In conclusion, using birth record addresses tend to overestimate true exposures because these estimates do not account for residential changes, which usually result in decreased deprivation and TRAP exposure while using the last available address record tends to underestimate true exposures because these estimates do not account for early life exposures that were higher. These exposure misclassifications occur more severely with subjects that have a high deprivation index and TRAP exposure. Furthermore, using the birth record or last known address biases the odds ratio towards the null and underestimates the true association of TRAP exposure and the deprivation index with asthma diagnosis as compared to using the mean exposure estimate. This finding suggests that using only one address as opposed to the annual address history to estimate these characteristics and exposures can lead to misclassification error and bias in longitudinal epidemiologic studies.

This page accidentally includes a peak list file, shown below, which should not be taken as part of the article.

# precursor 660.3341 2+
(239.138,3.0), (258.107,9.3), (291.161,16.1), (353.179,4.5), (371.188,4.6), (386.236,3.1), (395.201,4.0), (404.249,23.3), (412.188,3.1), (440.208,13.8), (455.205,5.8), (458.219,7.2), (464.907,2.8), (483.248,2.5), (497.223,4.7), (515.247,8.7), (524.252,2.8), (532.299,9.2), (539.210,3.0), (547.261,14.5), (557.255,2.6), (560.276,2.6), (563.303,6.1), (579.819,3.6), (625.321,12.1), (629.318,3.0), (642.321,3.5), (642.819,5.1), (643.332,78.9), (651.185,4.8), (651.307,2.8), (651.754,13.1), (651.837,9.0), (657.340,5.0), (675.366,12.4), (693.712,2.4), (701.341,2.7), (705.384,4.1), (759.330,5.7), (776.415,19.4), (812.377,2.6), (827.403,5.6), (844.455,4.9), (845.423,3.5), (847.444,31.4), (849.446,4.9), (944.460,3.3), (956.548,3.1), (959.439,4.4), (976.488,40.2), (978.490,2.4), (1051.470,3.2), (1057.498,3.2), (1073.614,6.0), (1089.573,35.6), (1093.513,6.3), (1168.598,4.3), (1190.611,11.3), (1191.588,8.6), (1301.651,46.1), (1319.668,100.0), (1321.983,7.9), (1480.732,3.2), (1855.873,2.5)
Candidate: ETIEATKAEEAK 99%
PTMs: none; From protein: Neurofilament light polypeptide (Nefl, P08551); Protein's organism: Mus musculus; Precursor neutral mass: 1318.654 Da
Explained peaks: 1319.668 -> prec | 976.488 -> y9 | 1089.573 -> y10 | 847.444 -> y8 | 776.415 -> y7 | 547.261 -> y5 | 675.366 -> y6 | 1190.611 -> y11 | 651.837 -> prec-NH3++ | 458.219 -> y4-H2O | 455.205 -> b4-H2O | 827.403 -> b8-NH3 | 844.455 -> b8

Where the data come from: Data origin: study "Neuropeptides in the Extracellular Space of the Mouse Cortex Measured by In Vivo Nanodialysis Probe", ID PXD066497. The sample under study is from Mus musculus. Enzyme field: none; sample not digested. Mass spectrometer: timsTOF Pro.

The authors thank the study and clinic staff for their efforts in study coordination, subject recruitment, data management, and data collection. They also thank the participating CCAAPS families for their time and effort. This work was supported by grants from the National Institute of Environmental Health Sciences (5R01ES011170 and R01ES019890).
The authors declare no conflict of interest.
Supplementary Information accompanies the paper on the Journal of Exposure Science and Environmental Epidemiology website (http://www.nature.com/jes)